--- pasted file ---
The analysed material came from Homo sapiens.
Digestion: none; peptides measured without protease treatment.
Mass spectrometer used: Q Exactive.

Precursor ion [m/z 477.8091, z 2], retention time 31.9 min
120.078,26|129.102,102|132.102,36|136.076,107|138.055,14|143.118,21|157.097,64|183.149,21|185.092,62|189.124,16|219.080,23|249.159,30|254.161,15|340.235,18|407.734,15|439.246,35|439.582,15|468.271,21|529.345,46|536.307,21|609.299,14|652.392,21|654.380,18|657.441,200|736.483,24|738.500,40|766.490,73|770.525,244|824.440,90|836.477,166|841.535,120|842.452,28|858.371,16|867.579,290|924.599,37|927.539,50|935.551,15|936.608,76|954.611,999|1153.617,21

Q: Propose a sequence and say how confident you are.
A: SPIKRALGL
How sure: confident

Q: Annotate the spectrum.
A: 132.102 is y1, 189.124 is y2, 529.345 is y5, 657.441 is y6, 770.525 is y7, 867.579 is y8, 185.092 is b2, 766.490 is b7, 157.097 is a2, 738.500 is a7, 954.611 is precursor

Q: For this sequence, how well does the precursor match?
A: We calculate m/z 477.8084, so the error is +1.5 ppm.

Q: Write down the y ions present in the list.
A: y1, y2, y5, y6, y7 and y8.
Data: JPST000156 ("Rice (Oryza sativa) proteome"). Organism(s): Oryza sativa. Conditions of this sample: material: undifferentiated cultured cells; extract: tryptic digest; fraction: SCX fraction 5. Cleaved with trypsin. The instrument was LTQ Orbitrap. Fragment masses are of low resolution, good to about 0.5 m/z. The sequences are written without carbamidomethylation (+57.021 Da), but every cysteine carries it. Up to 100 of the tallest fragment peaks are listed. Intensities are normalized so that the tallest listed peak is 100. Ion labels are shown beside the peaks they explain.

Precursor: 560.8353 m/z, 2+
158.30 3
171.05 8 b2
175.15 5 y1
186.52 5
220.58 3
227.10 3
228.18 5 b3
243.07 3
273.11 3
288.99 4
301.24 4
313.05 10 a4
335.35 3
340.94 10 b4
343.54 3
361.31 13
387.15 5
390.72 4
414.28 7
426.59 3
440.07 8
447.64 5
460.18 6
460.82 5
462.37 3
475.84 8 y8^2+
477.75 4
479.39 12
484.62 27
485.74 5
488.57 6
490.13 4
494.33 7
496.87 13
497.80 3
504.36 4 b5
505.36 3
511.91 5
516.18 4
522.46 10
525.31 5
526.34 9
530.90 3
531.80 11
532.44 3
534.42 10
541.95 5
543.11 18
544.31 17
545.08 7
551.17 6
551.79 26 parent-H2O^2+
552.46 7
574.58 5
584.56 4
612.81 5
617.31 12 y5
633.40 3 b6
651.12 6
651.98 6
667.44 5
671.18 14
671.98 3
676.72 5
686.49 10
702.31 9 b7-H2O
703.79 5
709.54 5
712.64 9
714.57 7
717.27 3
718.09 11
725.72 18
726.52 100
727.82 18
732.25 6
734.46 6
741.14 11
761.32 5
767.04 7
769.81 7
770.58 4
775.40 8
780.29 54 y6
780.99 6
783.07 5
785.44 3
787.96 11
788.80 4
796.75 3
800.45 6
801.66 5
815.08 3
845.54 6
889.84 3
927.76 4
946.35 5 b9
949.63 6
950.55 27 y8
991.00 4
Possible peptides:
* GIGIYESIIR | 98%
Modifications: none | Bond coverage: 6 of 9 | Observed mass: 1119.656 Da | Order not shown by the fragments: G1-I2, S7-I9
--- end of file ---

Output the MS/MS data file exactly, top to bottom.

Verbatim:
The analysed material came from Homo sapiens.
Digestion: none; peptides measured without protease treatment.
Mass spectrometer used: Q Exactive.

Precursor ion [m/z 477.8091, z 2], retention time 31.9 min
120.078,26|129.102,102|132.102,36|136.076,107|138.055,14|143.118,21|157.097,64|183.149,21|185.092,62|189.124,16|219.080,23|249.159,30|254.161,15|340.235,18|407.734,15|439.246,35|439.582,15|468.271,21|529.345,46|536.307,21|609.299,14|652.392,21|654.380,18|657.441,200|736.483,24|738.500,40|766.490,73|770.525,244|824.440,90|836.477,166|841.535,120|842.452,28|858.371,16|867.579,290|924.599,37|927.539,50|935.551,15|936.608,76|954.611,999|1153.617,21

Q: Propose a sequence and say how confident you are.
A: SPIKRALGL
How sure: confident

Q: Annotate the spectrum.
A: 132.102 is y1, 189.124 is y2, 529.345 is y5, 657.441 is y6, 770.525 is y7, 867.579 is y8, 185.092 is b2, 766.490 is b7, 157.097 is a2, 738.500 is a7, 954.611 is precursor

Q: For this sequence, how well does the precursor match?
A: We calculate m/z 477.8084, so the error is +1.5 ppm.

Q: Write down the y ions present in the list.
A: y1, y2, y5, y6, y7 and y8.
Data: JPST000156 ("Rice (Oryza sativa) proteome"). Organism(s): Oryza sativa. Conditions of this sample: material: undifferentiated cultured cells; extract: tryptic digest; fraction: SCX fraction 5. Cleaved with trypsin. The instrument was LTQ Orbitrap. Fragment masses are of low resolution, good to about 0.5 m/z. The sequences are written without carbamidomethylation (+57.021 Da), but every cysteine carries it. Up to 100 of the tallest fragment peaks are listed. Intensities are normalized so that the tallest listed peak is 100. Ion labels are shown beside the peaks they explain.

Precursor: 560.8353 m/z, 2+
158.30 3
171.05 8 b2
175.15 5 y1
186.52 5
220.58 3
227.10 3
228.18 5 b3
243.07 3
273.11 3
288.99 4
301.24 4
313.05 10 a4
335.35 3
340.94 10 b4
343.54 3
361.31 13
387.15 5
390.72 4
414.28 7
426.59 3
440.07 8
447.64 5
460.18 6
460.82 5
462.37 3
475.84 8 y8^2+
477.75 4
479.39 12
484.62 27
485.74 5
488.57 6
490.13 4
494.33 7
496.87 13
497.80 3
504.36 4 b5
505.36 3
511.91 5
516.18 4
522.46 10
525.31 5
526.34 9
530.90 3
531.80 11
532.44 3
534.42 10
541.95 5
543.11 18
544.31 17
545.08 7
551.17 6
551.79 26 parent-H2O^2+
552.46 7
574.58 5
584.56 4
612.81 5
617.31 12 y5
633.40 3 b6
651.12 6
651.98 6
667.44 5
671.18 14
671.98 3
676.72 5
686.49 10
702.31 9 b7-H2O
703.79 5
709.54 5
712.64 9
714.57 7
717.27 3
718.09 11
725.72 18
726.52 100
727.82 18
732.25 6
734.46 6
741.14 11
761.32 5
767.04 7
769.81 7
770.58 4
775.40 8
780.29 54 y6
780.99 6
783.07 5
785.44 3
787.96 11
788.80 4
796.75 3
800.45 6
801.66 5
815.08 3
845.54 6
889.84 3
927.76 4
946.35 5 b9
949.63 6
950.55 27 y8
991.00 4
Possible peptides:
* GIGIYESIIR | 98%
Modifications: none | Bond coverage: 6 of 9 | Observed mass: 1119.656 Da | Order not shown by the fragments: G1-I2, S7-I9